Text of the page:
Time to force the issue



For those of us north of zone 6, going for weeks without cultivating anything can be a real drag. That’s why, in spite of the fact that this is not a “how to” site, I’m going to get down and dirty and talk specifically about bulb forcing—because now’s the time to do it.

Let’s start with hyacinths, which I’ve been forcing successfully for several years. Mileage varies, but as far as forcing goes, these bulbs are practically foolproof. You can get directions from all kinds of different sources—expert, official, and otherwise. These are mine:

Pot the bulbs in mid-October, right as the air begins to cool. (Later is fine, too.) They should be tightly packed in the pots (bottom drainage, please), with their tops showing, watered, and then placed in a cool dark place, where the temps will be between 40 and 50 degrees F. For me it’s a root cellar under the back addition to our house. For others it might be a cool attic, basement or unheated back room. I have heard refrigerators work, but I would use one devoted only to this purpose. Food … constant rearrangement of contents … kids reaching in … pots full of dirt. Hmm, could get messy.

The pots should be left alone in the cold and dark for 8-10 weeks. They’re ready to come into the light when you see nice fat buds pushing up and some roots emerging from the bottom. If you use forcing vases, where the bulbs sit above water, you’ll see the roots filling the vase. Very cool. These have the same requirements.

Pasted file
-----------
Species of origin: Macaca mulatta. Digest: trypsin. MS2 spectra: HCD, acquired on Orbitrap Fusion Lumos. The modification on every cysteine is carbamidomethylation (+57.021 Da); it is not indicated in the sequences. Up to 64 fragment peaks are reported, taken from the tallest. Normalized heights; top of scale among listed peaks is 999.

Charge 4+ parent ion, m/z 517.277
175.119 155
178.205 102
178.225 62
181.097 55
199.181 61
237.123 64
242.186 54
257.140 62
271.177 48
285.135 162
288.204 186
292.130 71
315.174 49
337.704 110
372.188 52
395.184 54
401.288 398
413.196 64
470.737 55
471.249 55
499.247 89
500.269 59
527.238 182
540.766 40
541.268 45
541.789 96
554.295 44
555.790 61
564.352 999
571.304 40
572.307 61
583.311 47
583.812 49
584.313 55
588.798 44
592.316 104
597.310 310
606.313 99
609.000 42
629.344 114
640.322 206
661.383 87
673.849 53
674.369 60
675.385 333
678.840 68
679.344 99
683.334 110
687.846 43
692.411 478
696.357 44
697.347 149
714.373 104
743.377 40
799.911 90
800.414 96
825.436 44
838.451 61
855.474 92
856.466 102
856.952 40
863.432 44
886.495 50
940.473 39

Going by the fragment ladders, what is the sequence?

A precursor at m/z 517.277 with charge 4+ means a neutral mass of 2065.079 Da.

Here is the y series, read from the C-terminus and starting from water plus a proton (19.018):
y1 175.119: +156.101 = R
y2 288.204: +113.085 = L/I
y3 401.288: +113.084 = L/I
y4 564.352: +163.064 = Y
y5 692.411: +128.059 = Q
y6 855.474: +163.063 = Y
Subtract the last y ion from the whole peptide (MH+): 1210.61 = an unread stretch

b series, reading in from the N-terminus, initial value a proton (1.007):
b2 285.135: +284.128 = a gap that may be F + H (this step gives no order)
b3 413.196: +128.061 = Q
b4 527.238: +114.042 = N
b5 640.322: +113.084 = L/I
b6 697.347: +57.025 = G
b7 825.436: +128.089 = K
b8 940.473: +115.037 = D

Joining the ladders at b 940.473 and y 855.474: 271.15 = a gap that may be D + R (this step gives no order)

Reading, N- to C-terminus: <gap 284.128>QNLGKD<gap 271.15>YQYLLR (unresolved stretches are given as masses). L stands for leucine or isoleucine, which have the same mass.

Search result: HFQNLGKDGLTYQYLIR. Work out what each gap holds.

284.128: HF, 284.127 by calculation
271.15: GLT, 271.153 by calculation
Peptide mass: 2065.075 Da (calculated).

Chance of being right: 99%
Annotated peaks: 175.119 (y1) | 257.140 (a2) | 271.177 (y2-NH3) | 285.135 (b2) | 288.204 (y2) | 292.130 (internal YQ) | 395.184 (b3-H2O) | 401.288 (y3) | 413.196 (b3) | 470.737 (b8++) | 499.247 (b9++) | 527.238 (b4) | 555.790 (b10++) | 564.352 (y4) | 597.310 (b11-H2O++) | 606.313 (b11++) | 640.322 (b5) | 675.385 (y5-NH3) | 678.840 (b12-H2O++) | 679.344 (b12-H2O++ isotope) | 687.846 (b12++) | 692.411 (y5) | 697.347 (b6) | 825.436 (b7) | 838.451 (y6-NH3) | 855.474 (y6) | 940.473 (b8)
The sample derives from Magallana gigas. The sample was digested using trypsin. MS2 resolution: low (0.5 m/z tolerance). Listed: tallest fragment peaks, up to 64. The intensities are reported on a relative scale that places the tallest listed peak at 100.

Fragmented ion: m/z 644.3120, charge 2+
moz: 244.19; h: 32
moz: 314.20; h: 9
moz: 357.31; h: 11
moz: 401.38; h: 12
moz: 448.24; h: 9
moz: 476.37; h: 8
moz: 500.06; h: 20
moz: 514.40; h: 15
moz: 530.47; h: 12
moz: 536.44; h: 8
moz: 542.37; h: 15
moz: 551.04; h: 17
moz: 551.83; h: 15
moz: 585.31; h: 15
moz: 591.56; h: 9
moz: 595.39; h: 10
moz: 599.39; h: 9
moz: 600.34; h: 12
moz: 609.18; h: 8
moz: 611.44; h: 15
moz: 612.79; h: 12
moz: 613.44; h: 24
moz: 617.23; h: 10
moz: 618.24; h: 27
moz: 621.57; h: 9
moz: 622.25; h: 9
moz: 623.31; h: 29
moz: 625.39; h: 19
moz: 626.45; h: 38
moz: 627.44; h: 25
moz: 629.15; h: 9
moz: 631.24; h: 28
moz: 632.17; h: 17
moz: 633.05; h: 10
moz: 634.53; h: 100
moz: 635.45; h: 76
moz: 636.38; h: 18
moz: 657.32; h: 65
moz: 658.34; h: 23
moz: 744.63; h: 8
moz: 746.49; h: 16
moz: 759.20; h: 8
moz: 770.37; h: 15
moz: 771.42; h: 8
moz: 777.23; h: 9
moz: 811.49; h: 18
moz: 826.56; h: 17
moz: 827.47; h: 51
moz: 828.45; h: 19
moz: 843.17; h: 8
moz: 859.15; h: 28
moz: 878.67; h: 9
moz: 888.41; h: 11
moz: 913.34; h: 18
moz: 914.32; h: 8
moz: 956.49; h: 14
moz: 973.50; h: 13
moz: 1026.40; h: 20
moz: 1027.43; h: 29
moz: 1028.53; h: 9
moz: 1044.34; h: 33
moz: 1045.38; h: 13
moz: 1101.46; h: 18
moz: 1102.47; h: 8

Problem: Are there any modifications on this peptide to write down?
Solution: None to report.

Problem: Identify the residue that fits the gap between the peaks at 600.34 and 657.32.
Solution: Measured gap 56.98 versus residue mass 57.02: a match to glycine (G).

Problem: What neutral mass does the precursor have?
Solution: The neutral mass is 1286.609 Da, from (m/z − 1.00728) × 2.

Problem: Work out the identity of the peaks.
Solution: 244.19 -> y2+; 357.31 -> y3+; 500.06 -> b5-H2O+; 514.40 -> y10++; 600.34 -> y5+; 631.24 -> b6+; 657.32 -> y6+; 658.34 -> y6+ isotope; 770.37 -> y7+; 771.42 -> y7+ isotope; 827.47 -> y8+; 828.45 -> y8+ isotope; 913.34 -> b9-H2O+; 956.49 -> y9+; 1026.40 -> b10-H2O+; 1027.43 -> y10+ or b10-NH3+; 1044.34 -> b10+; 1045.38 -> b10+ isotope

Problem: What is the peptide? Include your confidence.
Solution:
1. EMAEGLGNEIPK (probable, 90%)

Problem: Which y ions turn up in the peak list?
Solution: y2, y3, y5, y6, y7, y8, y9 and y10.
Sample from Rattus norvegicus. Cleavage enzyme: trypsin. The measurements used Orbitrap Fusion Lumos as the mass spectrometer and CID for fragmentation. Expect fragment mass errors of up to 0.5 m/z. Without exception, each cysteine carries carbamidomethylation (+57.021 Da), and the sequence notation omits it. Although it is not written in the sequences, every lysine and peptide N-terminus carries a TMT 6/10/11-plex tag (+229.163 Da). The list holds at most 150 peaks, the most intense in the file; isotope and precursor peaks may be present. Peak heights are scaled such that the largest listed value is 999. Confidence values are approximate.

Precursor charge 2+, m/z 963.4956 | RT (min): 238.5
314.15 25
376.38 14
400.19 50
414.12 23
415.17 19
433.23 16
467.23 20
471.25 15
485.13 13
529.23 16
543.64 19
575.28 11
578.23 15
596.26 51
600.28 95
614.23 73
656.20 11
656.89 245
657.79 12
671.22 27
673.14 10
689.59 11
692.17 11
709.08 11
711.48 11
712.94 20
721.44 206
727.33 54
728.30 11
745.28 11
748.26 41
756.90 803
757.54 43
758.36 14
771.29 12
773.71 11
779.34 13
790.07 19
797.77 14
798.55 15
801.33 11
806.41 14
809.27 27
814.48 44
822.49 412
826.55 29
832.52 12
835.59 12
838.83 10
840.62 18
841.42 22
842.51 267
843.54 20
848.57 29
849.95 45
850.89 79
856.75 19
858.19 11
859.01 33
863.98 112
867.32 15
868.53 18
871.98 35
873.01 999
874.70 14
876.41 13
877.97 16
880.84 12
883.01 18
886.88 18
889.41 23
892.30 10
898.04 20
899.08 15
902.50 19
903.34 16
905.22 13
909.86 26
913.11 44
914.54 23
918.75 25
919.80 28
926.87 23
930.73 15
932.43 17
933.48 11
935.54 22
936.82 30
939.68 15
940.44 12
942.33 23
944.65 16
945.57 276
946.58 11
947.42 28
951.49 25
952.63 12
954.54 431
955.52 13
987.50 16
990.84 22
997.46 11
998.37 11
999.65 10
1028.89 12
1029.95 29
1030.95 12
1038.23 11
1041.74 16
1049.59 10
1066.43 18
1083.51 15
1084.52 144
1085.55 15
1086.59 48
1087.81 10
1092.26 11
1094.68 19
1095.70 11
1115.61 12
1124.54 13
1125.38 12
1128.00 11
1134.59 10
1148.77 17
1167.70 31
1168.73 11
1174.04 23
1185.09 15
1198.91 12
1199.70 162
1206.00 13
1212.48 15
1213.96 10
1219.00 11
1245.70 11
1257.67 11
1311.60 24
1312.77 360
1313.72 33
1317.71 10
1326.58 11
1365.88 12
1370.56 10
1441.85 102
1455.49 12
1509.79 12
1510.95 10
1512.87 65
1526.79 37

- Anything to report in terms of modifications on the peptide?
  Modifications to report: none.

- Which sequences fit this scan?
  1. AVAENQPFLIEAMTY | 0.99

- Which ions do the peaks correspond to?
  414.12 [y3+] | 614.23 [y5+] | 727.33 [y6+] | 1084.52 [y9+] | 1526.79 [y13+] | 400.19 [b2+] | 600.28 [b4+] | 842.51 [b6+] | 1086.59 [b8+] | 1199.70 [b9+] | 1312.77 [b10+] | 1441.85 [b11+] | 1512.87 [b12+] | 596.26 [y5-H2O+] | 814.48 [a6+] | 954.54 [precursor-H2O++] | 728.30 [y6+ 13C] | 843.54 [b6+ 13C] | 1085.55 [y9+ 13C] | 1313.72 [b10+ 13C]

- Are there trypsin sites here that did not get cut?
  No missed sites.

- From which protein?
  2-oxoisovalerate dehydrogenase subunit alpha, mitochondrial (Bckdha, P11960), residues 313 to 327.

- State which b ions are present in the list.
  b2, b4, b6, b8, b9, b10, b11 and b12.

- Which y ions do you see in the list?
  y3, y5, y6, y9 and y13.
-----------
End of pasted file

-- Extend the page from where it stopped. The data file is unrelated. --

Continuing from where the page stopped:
After you bring them out, leave them in indirect light a week, then put them in the sun. Avoid dry, overheated spaces (for these and for all house plants, for that matter). Hyacinths potted in mid-October should come into bloom in late January/early February. I often give them as holiday gifts; the recipients are sometimes nonplussed at first, but then I hear how beautiful the flowers are when they finally come up.

I have also successfully forced tulips (Triumph and Single Early work the best), which need 12 weeks in the root cellar, and once I forced some scilla that I had forgotten to plant. They had sprouted a bit in the garage so I stuck them in some pots in January and brought them in the house. They bloomed beautifully.

It’s not really full-fledged gardening, but it is fun to check out the pots every now and then when they are chilling to see if there’s progress, or if they’re moist enough, and so on. This year I plan to challenge myself and try to force some erythronium as well as hyacinth and tulips. (Maybe scilla again too.)

I’m sure there must be a few of you who do this; I know Carol of May Dreams does quite a few in hyacinth vases. Carol—or others—are there some tips I’ve forgotten?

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Elizabeth Licata

Elizabeth Licata has been a regular writer for  Garden Rant since 2007, after contributing a guest rant about the overuse of American flags in front gardens. She lives and gardens in Buffalo, N.Y., which, far from the frozen wasteland many assume it to be, is a lush paradise of gardens, historic architecture, galleries, museums, theaters, and fun. As editor of Buffalo Spree magazine,  Licata helps keep Western New Yorkers apprised about what is happening in their region. She is also a freelance writer and art curator, who’s been published in Fine Gardening, Horticulture, ArtNews, Art in America, the Village Voice, and many other publications. She does regularly radio segments for the local NPR affiliate, WBFO.